Mr. CALDWELL. From our examination of this problem we believe that the time has come when we need to reexamine our parity formula. If parity, if 100 percent of parity meant an income for farmers, that would give the workers a wage return comparable with the minimum wage guaranteed by law to nonagricultural workers and the farm owners an investment return comparable with the investment return of nonfarm businesses, if that was 100 percent of parity you could flex your price supports down below 90 percent of parity, and you would have a wider range of flexibility without bankrupting farmers. If we were to get 100 percent of parity under the present formula we would still be $9 billion short of what I just said farmers would receive if they had a wage and investment return comparable with the nonagricultural segment of the economy.

The CHAIRMAN. That is another phase of our problem that I hope all of the organizations can get together on and give us ideas as to hoy to improve that parity formula.

Mr. CALDWELL. Tobacco growers are calling for a reconsideration of the acreage allotment for 1956. I produce some tobacco, I have a 7-acre allotment, we are calling for reexamination of the acreage allotment for 1956, and such adjustments in the allotment as may be necessary in gradually bringing about a better relationship between supply and demand.

The tobacco program has worked well and served farmers well, but we have been increasing the surplus stocks. We are reaching a point where they can become dangerous to the program itself unless we take steps to bring about gradually a better balance between supply and demand. We do not believe it ought to be done in any short period of time. To do so would greatly disrupt agricultural practices and dislocate many agricultural workers, especially among tenant farmers.

The CHAIRMAX. We got a suggestion yesterday that a law should be passed when Congress meets to enable the Department to present the matter to the tobacco growers with a view of curtailing the acres for next year.

Mr. CALDWELL, We support that.

The CHAIRMAN, I doubt we could do that but we can try. I doubt we could give relief along that line, but if it were possible to get tobacco farmers to do it voluntarily I would try it. You have such a small amount, 2 or 3 States involved, and it strikes me that the farmers ought to try to help themselves in that regard.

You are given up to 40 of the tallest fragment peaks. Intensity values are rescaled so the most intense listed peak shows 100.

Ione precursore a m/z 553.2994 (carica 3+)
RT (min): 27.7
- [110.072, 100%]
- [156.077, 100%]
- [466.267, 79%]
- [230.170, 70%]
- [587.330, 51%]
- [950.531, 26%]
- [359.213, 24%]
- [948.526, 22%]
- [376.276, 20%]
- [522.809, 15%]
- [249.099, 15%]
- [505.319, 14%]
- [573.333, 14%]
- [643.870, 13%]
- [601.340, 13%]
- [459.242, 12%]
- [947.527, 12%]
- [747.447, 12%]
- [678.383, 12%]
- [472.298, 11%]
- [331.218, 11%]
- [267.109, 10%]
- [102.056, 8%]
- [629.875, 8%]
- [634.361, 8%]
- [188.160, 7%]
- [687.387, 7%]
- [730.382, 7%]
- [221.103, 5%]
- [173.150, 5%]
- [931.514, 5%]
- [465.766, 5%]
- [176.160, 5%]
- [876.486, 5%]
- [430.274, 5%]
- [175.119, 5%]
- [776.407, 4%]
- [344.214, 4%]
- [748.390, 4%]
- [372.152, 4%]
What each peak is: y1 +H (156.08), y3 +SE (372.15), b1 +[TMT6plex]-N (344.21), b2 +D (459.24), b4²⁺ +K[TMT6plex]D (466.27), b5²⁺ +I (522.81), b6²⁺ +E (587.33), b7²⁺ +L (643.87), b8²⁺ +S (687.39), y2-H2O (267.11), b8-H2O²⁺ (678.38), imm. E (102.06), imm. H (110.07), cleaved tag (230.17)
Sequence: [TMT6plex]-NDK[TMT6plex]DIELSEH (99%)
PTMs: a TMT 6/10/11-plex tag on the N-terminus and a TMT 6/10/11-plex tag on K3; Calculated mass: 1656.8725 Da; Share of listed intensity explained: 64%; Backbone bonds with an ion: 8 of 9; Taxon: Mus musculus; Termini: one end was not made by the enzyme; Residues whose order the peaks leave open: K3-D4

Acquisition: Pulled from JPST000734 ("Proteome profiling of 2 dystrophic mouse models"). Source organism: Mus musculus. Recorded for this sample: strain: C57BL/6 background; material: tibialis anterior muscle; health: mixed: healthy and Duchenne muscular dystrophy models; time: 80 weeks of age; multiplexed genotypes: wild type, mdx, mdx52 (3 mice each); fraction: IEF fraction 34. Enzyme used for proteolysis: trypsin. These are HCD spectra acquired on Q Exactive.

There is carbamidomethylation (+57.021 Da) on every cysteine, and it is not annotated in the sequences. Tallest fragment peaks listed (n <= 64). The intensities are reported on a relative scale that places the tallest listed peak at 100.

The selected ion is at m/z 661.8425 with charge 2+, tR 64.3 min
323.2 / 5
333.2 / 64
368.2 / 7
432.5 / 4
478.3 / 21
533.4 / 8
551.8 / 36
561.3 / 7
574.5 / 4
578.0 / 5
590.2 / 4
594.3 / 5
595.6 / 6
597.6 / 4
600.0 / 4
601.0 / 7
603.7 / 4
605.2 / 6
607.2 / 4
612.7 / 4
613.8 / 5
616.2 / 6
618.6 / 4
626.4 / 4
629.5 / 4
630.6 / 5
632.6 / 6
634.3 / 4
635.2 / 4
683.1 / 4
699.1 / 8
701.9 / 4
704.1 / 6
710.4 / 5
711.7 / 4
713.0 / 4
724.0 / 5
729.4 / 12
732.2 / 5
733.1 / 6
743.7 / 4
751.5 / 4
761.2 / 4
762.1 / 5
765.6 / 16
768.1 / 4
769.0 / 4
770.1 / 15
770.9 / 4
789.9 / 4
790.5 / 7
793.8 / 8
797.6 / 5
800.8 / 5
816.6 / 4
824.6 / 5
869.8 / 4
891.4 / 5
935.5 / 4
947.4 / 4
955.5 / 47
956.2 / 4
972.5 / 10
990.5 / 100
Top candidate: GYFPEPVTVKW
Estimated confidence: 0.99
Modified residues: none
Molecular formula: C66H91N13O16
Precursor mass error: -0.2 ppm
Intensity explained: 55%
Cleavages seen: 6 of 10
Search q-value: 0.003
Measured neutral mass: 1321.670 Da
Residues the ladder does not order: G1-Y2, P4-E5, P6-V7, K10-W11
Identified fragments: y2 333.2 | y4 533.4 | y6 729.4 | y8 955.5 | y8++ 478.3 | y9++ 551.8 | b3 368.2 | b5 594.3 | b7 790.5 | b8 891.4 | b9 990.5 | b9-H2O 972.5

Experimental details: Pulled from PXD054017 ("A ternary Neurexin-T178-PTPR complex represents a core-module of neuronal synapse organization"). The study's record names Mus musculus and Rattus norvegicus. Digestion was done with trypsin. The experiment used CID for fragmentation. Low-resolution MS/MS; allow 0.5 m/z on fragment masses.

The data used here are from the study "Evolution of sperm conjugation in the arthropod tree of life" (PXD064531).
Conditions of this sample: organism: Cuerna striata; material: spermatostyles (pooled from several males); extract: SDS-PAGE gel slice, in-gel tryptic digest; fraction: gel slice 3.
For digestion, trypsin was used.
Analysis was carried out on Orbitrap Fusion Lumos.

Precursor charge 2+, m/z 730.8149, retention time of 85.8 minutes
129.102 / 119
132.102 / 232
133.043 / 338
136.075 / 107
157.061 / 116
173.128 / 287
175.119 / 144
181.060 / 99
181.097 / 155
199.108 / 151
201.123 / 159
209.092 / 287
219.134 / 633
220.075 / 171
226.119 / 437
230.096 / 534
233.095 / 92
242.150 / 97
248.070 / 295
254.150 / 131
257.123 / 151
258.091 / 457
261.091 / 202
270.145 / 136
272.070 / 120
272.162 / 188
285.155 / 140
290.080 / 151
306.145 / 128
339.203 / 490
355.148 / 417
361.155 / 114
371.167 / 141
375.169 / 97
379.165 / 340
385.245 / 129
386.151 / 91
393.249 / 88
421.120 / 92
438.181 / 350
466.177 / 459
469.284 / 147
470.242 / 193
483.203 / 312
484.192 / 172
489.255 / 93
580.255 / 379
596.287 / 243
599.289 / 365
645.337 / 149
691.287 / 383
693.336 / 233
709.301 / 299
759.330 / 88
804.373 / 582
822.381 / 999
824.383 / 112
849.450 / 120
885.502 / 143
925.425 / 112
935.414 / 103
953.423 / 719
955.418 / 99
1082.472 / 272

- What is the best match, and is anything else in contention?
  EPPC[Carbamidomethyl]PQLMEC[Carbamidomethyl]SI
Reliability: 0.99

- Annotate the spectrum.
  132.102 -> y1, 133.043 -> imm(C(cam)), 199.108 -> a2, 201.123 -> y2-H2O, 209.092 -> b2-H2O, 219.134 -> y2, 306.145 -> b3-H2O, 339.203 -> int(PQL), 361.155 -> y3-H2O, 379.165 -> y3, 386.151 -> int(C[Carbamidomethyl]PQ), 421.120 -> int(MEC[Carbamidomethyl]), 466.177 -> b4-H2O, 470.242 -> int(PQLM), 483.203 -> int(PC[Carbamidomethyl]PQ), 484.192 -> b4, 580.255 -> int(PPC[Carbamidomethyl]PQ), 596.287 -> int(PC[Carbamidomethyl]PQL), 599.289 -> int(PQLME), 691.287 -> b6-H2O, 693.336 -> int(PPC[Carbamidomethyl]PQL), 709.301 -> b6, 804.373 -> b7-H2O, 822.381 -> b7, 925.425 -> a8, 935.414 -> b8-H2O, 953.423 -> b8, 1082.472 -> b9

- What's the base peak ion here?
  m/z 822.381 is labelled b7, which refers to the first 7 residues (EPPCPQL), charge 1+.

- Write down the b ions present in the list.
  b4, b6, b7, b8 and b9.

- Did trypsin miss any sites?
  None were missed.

Mr. CALDWELL. We have tried this voluntary curtailment program, tried it in cotton in 1931 and 1932.

The CHAIRMAN. I wouldn't suggest it in cotton because there are too many States involved, but here you have tobacco only in a handful of States.

Mr. CALDWELL. There is the same philosophy among individuals. "If my neighbors are going to cut theirs voluntarily this is a good year to step it up.” It doesn't change. We hope Congress will carefully consider this problem when it is finally presented to you because it is a matter of grave importance to the tobacco program and if we lose the program certainly the agricultural interest of this State and throughout the Southeastern States where tobacco is produced will be seriously impaired. We hope very much that members of your committee and the Congress will give careful and thoughtful consideration to that suggestion when it is presented to you.

The CHAIRMAX. Is there unanimity among tobacco growers?

Mr. CALDWELL. I think so far as I know there is general agreement among them.

The CHAIRMAN. That won't do. You have to have almost unanimous agreement.

Mr. CALDWELL. I think you will find it is almost unanimous that some action will be necessary. Congress is exploring the possible use of poundage quotas for burley tobacco. The adoption of such a program is fraught with grave dangers. Burley growers in North Carolina have taken a firm stand in opposition to this proposal. We hope that Congress will drop this proposal.

Marketing agreements and orders can be employed to stabilize markets. We hope that Congress will broaden the act to cover additional commodities and provide for the continuous operation of marketing agreements and orders despite any short-run price variations.

You have heard that matter discussed by Mr. Brinkley from your State whom you know, Homer Brinkley, and others, and I know that you are very familiar with the argument.

Then there are some soil bank and land rental proposals now being discussed as another way for balancing production with demand. I understand there are almost as many soil bank proposals right now as there are people talking about it. We are not so much concerned about whose program may be considered as having the right program on the books that will help to bring about the kind of adjustments that are needed.

There is general public support for conservation expenditures. It seems to us that major emphasis must be given to measures which conserve resources and yet do not result in an immediate increase in production. It is our belief that an expansion of the present agricultural conservation program offers the most practical method for doing the job.

We believe that the machinery now set up in the agricultural conservation program can be used and it would be more practical to work within the framework of the existing setups in trying to expand conservation, soil banks, or whatever you call them, then to set up something new.

The CHAIRMAN. That is the purpose of soil conservation; isn't it?

Mr. CALDWELL. Yes. I would like to point out that the land capabilities survey needs to be completed if we are going to use these